In support of 5 Brigade there were at first 32 Battery 7 Anti-Tank Regiment, 4 Company 27 (Machine Gun) Battalion and 4 and 5 Field Regiments. The anti-tank guns were not well forward covering the approaches to the infantry, but were more to the rear in counterpenetration positions according to theories developed ‘after the French and Belgian campaigns.’ Six were on the right of the main highway and three along the highway itself in front of and behind the Gibraltar position of 22 Battalion. The machine-gunners were dispersed, 10 Platoon with 23 Battalion behind Lokova, 12 Platoon behind C Company 22 Battalion to cover the front between the Sanatorium and the road demolitions, and 11 Platoon at the junction of A and B Companies 28 (Maori) Battalion to cover the approach to the pass and the features opposite B and D Companies.
Fourth and 5th Field Regiments had withdrawn from the plain on 10 April and had been grouped under the command of Lieutenant-Colonel Parkinson of 4 Field Regiment. The former, after much hard work on the steep tracks, was in position near the crest of the pass, with A and B Troops 25 Battery on the eastern side of the highway and C Troop up a precipitous muddy track on the western side. Twenty-sixth Battery was to have gone into position near Ay Dhimitrios on a steep ridge nearly 900 feet above the pass, but after the guns and water cart for D Troop had been winched up and all ammunition carried up by hand, positions for E and F Troops were found near 25 Battery.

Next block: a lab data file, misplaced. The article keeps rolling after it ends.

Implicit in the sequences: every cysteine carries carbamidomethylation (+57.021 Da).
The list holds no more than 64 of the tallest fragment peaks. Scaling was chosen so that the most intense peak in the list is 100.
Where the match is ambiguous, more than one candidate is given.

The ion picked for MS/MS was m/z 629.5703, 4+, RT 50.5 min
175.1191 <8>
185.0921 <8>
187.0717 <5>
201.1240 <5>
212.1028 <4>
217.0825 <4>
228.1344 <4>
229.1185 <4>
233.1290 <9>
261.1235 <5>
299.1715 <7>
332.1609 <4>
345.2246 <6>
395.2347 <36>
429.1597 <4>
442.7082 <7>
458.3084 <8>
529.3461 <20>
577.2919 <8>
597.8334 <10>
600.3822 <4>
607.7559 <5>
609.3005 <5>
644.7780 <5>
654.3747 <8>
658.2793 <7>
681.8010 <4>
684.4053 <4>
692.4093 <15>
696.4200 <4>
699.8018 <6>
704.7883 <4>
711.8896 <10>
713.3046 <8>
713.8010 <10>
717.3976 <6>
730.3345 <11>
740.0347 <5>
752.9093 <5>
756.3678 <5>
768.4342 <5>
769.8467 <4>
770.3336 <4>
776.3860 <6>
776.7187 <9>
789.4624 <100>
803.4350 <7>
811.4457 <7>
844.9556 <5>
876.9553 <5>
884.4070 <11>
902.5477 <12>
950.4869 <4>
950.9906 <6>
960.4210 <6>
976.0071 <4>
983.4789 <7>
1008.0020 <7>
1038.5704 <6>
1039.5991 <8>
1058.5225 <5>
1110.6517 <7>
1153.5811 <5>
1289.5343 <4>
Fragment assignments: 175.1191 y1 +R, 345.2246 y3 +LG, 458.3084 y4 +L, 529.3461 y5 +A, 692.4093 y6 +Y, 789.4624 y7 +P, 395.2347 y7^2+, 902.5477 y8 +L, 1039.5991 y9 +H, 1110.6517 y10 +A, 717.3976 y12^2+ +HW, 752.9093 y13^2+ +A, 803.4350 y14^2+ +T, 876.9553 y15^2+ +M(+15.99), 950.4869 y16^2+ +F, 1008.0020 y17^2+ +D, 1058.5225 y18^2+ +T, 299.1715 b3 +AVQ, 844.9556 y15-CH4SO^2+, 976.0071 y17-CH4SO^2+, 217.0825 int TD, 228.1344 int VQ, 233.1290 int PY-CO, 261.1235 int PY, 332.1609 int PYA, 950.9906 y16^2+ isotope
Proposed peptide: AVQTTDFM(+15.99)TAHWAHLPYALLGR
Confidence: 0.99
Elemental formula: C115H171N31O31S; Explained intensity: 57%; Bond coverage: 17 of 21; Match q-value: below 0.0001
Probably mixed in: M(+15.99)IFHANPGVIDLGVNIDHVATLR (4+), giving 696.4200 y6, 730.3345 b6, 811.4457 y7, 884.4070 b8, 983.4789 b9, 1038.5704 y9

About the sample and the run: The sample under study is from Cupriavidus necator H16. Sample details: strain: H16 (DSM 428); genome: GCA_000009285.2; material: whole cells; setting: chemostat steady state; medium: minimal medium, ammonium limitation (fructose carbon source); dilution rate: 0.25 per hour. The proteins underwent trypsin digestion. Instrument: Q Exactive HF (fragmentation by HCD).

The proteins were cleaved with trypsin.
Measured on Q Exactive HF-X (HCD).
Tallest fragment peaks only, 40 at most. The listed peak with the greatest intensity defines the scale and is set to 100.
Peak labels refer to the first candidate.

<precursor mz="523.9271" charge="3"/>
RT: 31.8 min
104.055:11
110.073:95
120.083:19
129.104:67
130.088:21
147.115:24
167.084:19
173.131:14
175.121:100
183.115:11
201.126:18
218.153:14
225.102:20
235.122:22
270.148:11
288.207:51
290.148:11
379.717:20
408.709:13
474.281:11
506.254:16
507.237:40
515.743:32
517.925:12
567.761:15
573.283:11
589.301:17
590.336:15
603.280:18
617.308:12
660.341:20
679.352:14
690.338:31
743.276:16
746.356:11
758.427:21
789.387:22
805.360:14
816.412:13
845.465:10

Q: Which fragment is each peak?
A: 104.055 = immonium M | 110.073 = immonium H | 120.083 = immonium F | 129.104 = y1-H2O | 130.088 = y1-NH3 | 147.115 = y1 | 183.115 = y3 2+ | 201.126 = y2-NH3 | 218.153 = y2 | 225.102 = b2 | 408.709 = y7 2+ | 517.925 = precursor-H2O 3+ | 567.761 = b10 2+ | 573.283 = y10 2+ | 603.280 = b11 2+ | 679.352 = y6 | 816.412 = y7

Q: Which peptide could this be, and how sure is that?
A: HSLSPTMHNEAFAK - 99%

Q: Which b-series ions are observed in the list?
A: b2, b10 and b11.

On the night of 14–15 April after all this labour the regiment was suddenly withdrawn. At dusk 25 Battery3 was despatched to Kalabaka to come under the command of 17 Australian Brigade. Twenty-sixth Battery and Regimental Headquarters pulled out later, at 1 a.m. 15 April, staging just south of Kato Filippaioi throughout daylight and joining 6 Brigade after dusk in the rearguard position that was being prepared south of Elasson.
After 4 Field Regiment had gone there was some discussion as to whether the gun positions should be changed, but a reconnaissance showed that the left flank hitherto covered by 4 Field Regiment was too rough for any large-scale attack by armoured units. In any case, on the morning of 15 April Brigadier Hargest advised Lieutenant-Colonel Fraser that as there would be a general withdrawal that night no changes need be made by his regiment.
The ammunition dumps left in the 4 Field Regiment area were moved, however, by parties from 5 Field Regiment to the end of the straight stretch of highway south of Elasson. They had been expected to make only one trip, but through a misunderstanding which later proved fortunate the men slaved all night, some groups in spite of the wretched, crowded roads making two or three trips and clearing all the ammunition. ‘The whole of this ammunition was subsequently fired by 2/3 Australian Regt., in defence of the Elasson position. Without it, it is doubtful if the enemy could have been held off, as he was, until withdrawal was affected at the stipulated time.’1
1 Report on operations, HQ NZ Divisional Artillery.